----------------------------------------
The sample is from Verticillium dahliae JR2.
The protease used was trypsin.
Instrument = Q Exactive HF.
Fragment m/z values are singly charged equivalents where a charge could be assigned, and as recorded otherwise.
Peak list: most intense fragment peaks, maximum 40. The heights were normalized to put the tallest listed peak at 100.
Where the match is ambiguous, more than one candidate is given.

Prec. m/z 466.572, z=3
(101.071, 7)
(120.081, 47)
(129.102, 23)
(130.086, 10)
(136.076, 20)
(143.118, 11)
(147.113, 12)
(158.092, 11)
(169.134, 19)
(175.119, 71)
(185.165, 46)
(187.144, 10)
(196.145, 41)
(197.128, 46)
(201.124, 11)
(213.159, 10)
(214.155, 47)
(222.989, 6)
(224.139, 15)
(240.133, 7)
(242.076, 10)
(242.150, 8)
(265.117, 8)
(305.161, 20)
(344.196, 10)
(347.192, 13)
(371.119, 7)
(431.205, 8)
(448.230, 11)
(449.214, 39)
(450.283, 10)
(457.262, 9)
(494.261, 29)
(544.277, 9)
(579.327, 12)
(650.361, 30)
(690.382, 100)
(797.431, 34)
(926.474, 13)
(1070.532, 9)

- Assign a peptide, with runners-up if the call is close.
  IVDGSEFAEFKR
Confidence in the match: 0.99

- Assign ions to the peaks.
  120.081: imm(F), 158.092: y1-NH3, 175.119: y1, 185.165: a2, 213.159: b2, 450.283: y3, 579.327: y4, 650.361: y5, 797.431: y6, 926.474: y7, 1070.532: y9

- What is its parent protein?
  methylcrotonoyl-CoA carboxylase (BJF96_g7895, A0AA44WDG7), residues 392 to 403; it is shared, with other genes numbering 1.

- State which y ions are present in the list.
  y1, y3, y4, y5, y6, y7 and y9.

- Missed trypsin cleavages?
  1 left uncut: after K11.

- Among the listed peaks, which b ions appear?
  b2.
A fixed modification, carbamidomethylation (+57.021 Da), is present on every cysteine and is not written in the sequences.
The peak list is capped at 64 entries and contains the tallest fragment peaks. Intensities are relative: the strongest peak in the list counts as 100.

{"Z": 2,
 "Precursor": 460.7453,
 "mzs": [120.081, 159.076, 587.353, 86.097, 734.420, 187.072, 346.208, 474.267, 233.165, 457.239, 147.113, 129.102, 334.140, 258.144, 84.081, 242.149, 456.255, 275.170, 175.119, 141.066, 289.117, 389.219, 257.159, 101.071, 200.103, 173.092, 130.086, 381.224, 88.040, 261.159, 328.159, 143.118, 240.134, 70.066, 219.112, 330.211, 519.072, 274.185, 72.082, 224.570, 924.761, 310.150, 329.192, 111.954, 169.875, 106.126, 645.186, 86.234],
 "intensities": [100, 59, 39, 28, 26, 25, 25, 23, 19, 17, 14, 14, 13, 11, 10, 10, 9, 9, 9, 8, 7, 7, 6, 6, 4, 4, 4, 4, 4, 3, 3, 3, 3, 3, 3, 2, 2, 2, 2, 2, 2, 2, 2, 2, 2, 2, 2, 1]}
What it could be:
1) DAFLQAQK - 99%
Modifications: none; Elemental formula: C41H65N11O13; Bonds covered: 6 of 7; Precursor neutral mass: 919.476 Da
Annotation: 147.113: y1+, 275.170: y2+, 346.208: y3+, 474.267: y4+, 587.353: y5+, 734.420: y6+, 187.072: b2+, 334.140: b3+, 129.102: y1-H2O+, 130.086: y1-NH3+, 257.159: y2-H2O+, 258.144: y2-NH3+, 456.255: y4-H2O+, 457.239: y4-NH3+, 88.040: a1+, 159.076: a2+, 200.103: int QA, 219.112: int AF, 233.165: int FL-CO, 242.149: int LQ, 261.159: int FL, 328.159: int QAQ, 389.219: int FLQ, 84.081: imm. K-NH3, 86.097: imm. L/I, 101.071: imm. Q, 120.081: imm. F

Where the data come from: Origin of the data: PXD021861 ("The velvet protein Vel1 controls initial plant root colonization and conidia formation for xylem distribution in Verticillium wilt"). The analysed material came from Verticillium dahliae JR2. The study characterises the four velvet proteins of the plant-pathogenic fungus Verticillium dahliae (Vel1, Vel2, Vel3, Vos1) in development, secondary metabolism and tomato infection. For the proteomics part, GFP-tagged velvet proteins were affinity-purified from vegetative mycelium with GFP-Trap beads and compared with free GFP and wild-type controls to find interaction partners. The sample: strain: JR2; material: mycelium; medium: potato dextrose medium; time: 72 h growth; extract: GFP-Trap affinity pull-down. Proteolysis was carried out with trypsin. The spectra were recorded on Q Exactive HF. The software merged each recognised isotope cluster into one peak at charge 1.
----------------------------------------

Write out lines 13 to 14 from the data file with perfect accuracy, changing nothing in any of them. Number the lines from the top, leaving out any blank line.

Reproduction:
(143.118, 11)
(147.113, 12)